Audit Committee (ceased to operate 21/05/2019) Minutes

Monday, 27th June, 2016
4.00 pm
Conference Room 2, Second Floor, Municipal Buildings, Church Road, Stockton on Tees
Please note: all Minutes are subject to approval at the next Meeting

Attendance Details

Cllr Barry Woodhouse(Chairman), Cllr Chris Barlow(Vice-Chairman), Cllr Stefan Houghton, Cllr Eileen Johnson, Cllr Mrs Kathryn Nelson, Cllr Paul Rowling, Cllr Mick Stoker, Cllr Laura Tunney
Gareth Roberts(Mazars), Andy Bryson, Paul Johnston, Martin Skipsey(F&BS), Sarah Whaley(A,D&ES)
Apologies for absence:
Cllr Ross Patterson,
Item Description Decision
RESOLVED that the minutes be approved and signed as a correct record by the Chairman.
RESOLVED that the report be noted.
RESOLVED that the Audit Committee received the Annual Internal Audit Report for 2015/16 incorporating the opinion on the Council’s control environment and the performance of the Internal Audit Section.
RESOLVED that the draft report be noted.
RESOLVED that the report be noted.
RESOLVED that the report be noted.
RESOLVED that the report be noted.


The Evacuation Procedure was noted.
Councillor Barry Woodhouse declared a personal interest in relation to the item 'Draft Statement of Accounts' as the report made reference to Teesside Pension Fund and Councillor Woodhouse was a member of the Board.

Councillor Eileen Johnson and Councillor Kathryn Nelson declared an interest in relation to item 'Draft Statement of Accounts' as the report made reference to Teesside Pension Fund. Councillor Eileen Johnson was in receipt of a pension from Teesside Pension Fund and Councillor Kathryn Nelson was in receipt of a pension from Teesside Pension Fund.
Consideration was given to the minutes from the meeting which was held on the 1st March 2016 for approval and signature.
Consideration was given to a report that updated Members on Mazars progress in meeting their responsibilities as the Council's external auditor. Also included in the report were key emerging national issues and developments which could be of interest to the Audit Committee and actions that may want to be considered.

Mazars had update meetings with finance in respect of planning for the 2015/16 final audit visit;

• undertaken some early testing on aspects of the 2015/16 financial statements (March/April);

• undertaken work to obtain assurance in respect of the Council’s arrangements to secure value for money (in line with Mazars Audit Strategy Memorandum, presented to the Committee in March 2016); and

• Mazars had started their final audit visit, starting their audit of the financial statements in early June, with their aim that their audit of the statements would be substantially complete by the end of July. This was earlier than in previous years as Mazars prepared, with the finance team, for the earlier deadlines due from 2017/18.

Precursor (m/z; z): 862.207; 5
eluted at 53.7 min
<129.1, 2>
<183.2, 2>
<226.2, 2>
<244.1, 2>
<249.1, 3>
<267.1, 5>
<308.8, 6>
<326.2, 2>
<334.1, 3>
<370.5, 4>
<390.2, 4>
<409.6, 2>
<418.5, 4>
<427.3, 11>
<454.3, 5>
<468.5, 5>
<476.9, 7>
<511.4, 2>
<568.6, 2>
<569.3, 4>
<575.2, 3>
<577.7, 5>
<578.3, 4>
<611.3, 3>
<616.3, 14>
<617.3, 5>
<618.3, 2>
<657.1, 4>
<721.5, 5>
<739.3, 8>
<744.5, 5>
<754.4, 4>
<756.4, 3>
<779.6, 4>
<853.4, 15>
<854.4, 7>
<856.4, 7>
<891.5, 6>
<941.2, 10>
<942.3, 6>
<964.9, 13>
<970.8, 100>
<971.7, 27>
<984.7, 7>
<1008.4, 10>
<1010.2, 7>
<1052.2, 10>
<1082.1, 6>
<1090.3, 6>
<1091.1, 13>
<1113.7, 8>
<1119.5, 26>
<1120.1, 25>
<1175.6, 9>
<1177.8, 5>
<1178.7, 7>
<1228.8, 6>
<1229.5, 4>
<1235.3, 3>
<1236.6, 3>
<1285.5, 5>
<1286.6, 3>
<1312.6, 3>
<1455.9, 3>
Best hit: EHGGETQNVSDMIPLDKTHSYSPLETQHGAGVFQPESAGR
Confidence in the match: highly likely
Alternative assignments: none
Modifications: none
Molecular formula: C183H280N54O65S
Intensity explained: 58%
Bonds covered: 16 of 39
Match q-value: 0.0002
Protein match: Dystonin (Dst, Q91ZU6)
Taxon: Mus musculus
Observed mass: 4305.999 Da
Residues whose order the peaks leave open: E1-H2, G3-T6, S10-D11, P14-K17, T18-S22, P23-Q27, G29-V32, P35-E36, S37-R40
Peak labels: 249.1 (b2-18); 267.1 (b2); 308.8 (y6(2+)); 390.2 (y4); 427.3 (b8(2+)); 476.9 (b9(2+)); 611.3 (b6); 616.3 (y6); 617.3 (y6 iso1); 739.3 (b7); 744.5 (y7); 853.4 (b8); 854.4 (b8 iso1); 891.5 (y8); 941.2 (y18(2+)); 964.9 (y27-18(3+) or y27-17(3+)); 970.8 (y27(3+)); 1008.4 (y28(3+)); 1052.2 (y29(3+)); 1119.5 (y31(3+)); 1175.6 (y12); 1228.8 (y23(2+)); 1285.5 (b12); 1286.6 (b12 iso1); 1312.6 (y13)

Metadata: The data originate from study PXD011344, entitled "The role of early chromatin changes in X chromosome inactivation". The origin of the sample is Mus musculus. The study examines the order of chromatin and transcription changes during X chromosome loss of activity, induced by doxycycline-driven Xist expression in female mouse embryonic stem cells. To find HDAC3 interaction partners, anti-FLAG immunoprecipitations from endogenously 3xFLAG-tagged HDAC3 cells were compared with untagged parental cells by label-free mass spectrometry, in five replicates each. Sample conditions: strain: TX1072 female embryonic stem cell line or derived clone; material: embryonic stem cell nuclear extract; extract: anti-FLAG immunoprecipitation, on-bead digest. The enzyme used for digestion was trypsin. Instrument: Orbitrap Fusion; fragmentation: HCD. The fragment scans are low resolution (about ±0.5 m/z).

Mazars audit work was on track, and there were no matters arising which needed to be brought to the attention of the Committee at this stage of their audit. There were no changes to the significant risks Mazars had identified in their 2015/16 Audit Strategy Memorandum presented to the March meeting.

Appendix 1 contained within the main report provided a summary of progress for Mazars 2015/16 audit.

In relation to certification and claims Members were aware the Council was required by funding bodies to arrange independent certification of a range of grant claims and returns.

Mazars had not undertaken any work of this nature since their last progress report to the Committee and as such had nothing to report at this stage.

The report contained information relating to the following:

- National publications and other updates

- Oversight of audit quality: quarterly compliance reports 2015/16 Q4, Public Sector Audit Appointments, April 2016

- English Devolution deals, National Audit Office, April 2016

- Fighting fraud and corruption locally: the local government counter fraud and corruption strategy 2016 to 2019, Department for Communities and Local Government, April 2016.
Members were asked to consider and note a report that provided the Committee with the annual report of the Director of Finance and Business Services as required by the Public Sector Internal Audit Standards (PSIAS). The report included the Director of Finance and Business Services’ annual opinion on the overall adequacy and effectiveness of the Council’s internal control and governance processes. As such it formed an integral part of the formulation of the Council’s Annual Governance Statement, as required under the Accounts and Audit Regulations 2015 and the CIPFA “Framework for Delivering Good Governance in Local Government”.

The report encompassed the reporting requirements specified in Standard 2450 of the PSIAS.

Internal Audit was an independent appraisal function established by the Council to objectively examine, evaluate and report on the adequacy of internal controls. The role ensured that there was proper economic, efficient and effective use of resources. It also ensured that the Council had adequate accounting records and control systems.